Because the main focus of the project is historical, both of the other sub-projects work –like me in the past – in a more historical way: they try to elucidate the current situation in the Heidelberg lab of 2010 – molecular biological work on supposedly tumourgenic viruses – by working in archives, on in part comparable fields, but different time scales: (a) Dr. Birgit Griesecke – mainly doing studies on Ludwig Fleck – is working on the 1930s, (b) PD Dr. Peter Berz – researching contexts esp. around Jacques Monod – is working on the 1970s. Both help me to understand the current scientific situation in the corresponding historical context.
We also try to get additional funding options for one or two other researchers (e.g. sociologists, communication scientists) supporting our work in a interdisciplinary way.
3. Are there any theorists that have influenced how you are approaching this project?
A: The whole project is closely related to the work of the Polish bacteriologist and sociologist of science Ludwig Fleck. Its main theoretical references point to him – by as well trying to ‘refresh’ his approaches in ways more adequate to the current scientific situation: not only everything that happened after the ‘linguistic turn’ and all the concerns on ‘media’, but also dealing with questions on the significance of ‘things’ in the labs around 2010. This confrontation of Fleck with the present research raises several questions, for example:
Do apparatuses reflect or even materialize special sorts of scientific ‘thought-styles’?
Do specific ‘thought-collectives’ gather or even get constituted around special lab equipments to what extent do they form prior styles of thinking – what kind of ‘migration-background’ has each ‘thing’ with what implications and what styles of local adoption?
What exactly is the correlation between assemblages of things, humans, animals, discourses and what Mary Douglas coined ‘worlds of thought’ – and their inhabitants / participants?
What is their contribution to the specific local – and the same time globally connected – scientific way of worldmaking (in the field of cancer research)?
What political implications potentially are embedded in all that fields – from specific ways of problematisation to its effects?
My own theoretical background was mainly influenced by the philosophical tradition of structuralism and so called ‘post-structuralism’, especially Michel Foucault – so phenomenological traditions also interest me. Foucault, Gilles Deleuze, J.-F. Lyotard, M. Serres and M. de Certeau framed my more traditional approaches to political philosophy on the one hand (from Plato, Hobbes, Kant, Nietzsche, Weber, Arendt to the early/middle Frankfurt School, French Postmodernist to current debates on ‘radical democratic’-thinkers as well as philosophical experiments like tiqqun) but on the same time on the other hand to different fields of knowledge, esp. concerning the relation technology – art – bios (I wrote my dissertation on a ‘coevolutionary’ history of the ‚universal machine’/ computers and ‘first’ cybernetics in connection to what Foucault termed ‘biopower’ – coming from Canguilhem and handing this concept over to E. Fox-Keller, I. Hacking, D. Haraway and L. Kay).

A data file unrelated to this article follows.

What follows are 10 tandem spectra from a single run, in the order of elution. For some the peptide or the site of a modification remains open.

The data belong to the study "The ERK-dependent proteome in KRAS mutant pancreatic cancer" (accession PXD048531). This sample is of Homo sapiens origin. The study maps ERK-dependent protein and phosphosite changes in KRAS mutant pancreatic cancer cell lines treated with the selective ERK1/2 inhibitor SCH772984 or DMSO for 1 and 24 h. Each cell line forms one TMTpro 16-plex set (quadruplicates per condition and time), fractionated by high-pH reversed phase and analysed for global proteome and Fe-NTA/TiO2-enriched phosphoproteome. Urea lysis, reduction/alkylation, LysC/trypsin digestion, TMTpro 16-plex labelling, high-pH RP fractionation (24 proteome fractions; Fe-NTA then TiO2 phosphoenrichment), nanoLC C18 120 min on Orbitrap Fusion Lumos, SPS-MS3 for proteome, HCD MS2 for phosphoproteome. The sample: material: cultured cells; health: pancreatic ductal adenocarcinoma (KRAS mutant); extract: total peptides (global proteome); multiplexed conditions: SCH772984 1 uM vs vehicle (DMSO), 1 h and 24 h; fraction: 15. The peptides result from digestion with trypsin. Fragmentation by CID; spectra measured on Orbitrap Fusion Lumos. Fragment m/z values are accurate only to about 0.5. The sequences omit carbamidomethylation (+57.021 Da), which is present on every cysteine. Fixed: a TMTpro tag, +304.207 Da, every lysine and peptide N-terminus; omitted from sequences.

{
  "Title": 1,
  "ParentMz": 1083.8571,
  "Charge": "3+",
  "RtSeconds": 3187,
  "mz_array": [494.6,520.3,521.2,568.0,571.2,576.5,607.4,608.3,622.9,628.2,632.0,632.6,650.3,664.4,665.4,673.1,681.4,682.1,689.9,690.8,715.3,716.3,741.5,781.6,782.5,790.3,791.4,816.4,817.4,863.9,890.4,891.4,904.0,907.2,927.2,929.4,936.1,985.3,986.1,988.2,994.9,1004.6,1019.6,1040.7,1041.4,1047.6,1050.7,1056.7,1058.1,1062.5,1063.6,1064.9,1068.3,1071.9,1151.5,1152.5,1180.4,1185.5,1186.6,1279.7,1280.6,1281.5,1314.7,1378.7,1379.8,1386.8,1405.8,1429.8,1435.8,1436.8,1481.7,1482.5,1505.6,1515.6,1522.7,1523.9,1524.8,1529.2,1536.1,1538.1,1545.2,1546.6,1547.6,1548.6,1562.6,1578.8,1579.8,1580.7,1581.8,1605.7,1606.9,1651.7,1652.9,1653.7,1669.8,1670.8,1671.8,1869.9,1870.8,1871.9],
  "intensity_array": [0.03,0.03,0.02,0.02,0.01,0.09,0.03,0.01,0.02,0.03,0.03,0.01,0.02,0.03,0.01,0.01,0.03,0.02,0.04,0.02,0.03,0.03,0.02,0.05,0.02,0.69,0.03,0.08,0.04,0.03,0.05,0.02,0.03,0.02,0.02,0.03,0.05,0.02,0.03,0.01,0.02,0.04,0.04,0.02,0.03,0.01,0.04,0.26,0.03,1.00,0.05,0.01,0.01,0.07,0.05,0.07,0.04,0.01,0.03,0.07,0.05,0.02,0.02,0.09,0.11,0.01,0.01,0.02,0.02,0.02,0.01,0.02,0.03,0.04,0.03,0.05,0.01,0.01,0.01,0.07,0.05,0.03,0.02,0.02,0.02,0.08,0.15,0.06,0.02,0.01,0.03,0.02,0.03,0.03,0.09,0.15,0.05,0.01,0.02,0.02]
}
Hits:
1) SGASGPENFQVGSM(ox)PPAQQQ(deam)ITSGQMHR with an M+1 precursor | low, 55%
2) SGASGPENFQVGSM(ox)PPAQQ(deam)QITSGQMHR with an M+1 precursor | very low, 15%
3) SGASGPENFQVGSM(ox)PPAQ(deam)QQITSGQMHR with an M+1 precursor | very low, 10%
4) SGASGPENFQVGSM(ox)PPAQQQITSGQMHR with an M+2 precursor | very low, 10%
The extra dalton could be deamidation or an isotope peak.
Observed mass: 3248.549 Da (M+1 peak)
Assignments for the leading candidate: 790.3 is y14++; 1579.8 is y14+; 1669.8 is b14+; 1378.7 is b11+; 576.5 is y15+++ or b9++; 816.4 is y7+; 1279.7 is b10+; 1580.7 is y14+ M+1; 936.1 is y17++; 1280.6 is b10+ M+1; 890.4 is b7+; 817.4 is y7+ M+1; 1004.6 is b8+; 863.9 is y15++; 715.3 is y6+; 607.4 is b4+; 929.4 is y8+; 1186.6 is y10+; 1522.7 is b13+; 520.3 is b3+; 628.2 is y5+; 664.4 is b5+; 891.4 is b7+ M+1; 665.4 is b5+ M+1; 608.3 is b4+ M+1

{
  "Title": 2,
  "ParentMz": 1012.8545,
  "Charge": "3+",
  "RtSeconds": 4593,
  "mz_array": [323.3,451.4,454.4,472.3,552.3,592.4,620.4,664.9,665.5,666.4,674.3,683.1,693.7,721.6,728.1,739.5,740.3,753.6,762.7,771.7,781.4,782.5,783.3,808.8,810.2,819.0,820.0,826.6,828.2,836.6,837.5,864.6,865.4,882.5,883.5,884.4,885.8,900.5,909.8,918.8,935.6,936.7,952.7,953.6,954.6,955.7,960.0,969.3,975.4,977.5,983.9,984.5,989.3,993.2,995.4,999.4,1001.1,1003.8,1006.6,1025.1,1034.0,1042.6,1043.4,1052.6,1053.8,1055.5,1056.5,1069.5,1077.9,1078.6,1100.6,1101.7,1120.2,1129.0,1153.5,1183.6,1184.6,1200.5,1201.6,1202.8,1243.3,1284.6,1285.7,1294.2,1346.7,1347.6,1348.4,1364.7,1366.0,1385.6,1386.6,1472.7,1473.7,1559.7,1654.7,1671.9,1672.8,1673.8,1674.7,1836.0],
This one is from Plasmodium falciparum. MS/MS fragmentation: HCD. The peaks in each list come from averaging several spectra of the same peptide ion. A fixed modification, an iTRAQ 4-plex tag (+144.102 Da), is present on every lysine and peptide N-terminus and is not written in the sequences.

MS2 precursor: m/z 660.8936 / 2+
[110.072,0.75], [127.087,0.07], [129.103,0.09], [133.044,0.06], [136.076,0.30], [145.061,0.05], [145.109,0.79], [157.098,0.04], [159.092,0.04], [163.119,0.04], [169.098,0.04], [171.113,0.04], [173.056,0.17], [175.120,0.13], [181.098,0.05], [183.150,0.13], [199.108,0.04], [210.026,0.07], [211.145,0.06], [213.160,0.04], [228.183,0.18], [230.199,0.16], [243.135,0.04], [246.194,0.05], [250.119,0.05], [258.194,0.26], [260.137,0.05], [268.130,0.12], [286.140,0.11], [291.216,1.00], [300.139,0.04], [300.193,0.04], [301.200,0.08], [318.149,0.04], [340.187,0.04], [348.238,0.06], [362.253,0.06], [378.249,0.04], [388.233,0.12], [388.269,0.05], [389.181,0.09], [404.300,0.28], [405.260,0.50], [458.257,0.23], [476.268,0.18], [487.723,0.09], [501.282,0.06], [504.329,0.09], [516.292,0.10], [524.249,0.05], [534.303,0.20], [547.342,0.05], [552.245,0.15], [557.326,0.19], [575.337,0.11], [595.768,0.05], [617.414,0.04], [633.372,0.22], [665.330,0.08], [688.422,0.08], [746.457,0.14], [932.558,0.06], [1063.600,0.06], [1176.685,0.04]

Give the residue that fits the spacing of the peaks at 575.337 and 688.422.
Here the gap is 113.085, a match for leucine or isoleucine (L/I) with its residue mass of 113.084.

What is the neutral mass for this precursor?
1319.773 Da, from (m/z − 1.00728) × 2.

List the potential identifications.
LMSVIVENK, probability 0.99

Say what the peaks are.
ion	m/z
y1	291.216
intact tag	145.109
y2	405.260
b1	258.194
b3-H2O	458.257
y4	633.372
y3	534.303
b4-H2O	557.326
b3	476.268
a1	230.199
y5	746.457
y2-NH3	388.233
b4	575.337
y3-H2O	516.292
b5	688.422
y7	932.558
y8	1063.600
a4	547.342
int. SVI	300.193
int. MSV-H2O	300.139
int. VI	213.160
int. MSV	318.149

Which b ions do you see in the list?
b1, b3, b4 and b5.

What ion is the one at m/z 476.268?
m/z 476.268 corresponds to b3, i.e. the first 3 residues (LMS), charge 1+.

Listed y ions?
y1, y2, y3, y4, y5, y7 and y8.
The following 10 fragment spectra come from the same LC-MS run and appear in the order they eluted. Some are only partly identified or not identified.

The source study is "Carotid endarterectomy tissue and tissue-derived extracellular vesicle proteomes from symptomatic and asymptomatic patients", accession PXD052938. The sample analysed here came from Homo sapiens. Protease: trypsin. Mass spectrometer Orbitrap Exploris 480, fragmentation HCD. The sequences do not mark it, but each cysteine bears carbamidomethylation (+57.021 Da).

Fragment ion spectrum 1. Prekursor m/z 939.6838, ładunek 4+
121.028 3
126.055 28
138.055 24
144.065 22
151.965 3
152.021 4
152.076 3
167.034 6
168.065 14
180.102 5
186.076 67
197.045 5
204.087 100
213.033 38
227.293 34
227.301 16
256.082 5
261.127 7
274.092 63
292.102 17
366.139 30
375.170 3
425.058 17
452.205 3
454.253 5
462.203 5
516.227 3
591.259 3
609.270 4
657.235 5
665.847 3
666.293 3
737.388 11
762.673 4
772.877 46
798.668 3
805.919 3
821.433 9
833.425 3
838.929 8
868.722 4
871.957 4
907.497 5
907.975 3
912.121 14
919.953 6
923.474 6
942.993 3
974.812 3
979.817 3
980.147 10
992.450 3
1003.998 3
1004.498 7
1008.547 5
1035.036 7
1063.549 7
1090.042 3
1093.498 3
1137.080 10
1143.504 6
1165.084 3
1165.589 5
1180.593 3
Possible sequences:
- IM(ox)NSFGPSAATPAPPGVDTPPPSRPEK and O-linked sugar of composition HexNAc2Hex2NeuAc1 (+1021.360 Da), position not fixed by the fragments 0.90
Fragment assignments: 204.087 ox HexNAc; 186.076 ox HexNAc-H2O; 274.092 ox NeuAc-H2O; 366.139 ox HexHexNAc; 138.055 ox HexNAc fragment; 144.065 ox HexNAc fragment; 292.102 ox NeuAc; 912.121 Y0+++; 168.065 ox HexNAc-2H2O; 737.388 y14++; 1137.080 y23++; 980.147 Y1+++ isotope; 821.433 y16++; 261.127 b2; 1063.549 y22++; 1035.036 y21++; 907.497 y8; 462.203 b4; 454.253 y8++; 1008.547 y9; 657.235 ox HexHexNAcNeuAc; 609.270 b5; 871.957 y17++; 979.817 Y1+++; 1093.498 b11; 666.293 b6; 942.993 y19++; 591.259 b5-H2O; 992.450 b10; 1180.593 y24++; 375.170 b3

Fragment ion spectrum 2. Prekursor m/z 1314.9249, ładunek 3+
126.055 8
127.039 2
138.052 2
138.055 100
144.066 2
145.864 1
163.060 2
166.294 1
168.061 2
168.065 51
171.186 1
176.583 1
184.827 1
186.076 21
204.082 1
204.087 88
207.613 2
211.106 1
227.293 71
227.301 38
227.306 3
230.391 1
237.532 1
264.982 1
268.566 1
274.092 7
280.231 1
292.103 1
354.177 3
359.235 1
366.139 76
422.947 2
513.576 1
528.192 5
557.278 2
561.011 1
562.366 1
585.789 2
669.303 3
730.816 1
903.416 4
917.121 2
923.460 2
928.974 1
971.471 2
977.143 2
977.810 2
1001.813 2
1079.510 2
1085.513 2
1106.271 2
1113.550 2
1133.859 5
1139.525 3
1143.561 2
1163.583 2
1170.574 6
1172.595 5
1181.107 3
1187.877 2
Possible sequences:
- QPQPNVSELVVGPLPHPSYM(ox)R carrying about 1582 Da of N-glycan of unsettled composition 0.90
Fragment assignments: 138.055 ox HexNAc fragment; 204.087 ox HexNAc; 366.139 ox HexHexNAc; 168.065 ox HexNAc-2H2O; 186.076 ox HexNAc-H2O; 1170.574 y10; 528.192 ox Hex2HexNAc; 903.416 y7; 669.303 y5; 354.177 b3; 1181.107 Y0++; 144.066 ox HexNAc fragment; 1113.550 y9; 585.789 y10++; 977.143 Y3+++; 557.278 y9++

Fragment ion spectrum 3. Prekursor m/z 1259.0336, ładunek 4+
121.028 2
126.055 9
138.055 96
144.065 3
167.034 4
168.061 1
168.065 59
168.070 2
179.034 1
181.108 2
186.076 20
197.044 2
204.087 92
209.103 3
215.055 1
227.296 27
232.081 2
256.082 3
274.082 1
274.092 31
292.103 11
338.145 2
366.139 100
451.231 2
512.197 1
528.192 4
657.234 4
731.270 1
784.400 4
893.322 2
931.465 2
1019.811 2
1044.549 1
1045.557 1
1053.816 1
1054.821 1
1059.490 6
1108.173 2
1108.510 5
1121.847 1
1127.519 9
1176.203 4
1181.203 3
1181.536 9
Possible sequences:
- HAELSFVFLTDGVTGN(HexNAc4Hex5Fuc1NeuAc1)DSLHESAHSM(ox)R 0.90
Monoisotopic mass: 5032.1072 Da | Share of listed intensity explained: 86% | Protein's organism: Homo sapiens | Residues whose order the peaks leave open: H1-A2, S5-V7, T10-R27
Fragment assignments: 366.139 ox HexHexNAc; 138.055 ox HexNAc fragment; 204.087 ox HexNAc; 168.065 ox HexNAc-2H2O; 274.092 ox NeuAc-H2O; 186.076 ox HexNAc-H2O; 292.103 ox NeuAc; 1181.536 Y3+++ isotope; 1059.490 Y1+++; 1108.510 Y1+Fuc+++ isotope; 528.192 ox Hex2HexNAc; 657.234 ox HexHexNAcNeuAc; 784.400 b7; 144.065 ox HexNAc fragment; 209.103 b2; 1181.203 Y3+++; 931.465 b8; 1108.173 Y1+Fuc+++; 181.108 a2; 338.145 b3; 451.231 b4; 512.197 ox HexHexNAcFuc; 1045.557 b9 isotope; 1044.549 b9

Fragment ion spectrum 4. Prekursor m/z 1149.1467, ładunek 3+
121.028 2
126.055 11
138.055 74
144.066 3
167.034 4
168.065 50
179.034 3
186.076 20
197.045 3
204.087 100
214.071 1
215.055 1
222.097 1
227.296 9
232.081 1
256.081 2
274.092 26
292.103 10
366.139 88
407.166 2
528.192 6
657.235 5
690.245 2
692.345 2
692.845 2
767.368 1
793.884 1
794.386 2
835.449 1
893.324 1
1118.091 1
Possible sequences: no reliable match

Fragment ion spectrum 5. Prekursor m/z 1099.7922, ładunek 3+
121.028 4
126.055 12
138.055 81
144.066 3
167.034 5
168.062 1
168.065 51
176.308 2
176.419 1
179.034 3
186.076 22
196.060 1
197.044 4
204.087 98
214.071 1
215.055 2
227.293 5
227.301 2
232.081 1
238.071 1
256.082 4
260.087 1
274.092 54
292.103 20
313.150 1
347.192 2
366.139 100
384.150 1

In my field, a biological laboratory dealing with viruses and cancer, Michel Serres’ thoughts on different phenomena of ‘inbetween’/’3rds’ as well as Foucault’s spatial approaches in their connection to knowledge/power (heterotopia, taxonomy/order, diagrams like ‘panoptism’) currently form reflections of my experiences more and more – as well as my contention with prominent ‘first wave’ researchers in the field of science/laboratory studies, e.g. B. Latour (esp. the ‘early’), K. Knorr-Cetina, H.J. Rheinberger (esp. beyond his Heidegger-References), P. Rabinow (both theoretical and practical work) and D. Haraway (esp. ‘when species meet’), flanked by what could be coined a wide field of ethnology in the broadest sense (C. Lèvi-Strauss, M. Douglas, C. Geertz, E. Goffman): ethnology of the own, western culture interested me since my first contacts with poststructuralism/Nietzsche. In that range, scientific and everyday practices and their relation to ‘strangeness’ of the field (for the lab-practitioners, for me) more and more comes to focus (think of the concept of ‘problematisation’) – and also theorist of ‘practice’ keep framing my attention (A. Pickering, K. Sunder-Rajan, M. de Certeau). I hope the projects (my colleagues and mine) will contribute something at least in that latter field.
4. The description in the press release for how you plan to go about your project reminded me of Bruno Latour’s Laboratory Life where he described the creation of a ‘scientific fact’. Obviously you won’t be repeating that work, so I’m wondering if you could describe your process and goals in more detail.
Tomorrow: more details about the project and how the research will be disseminated.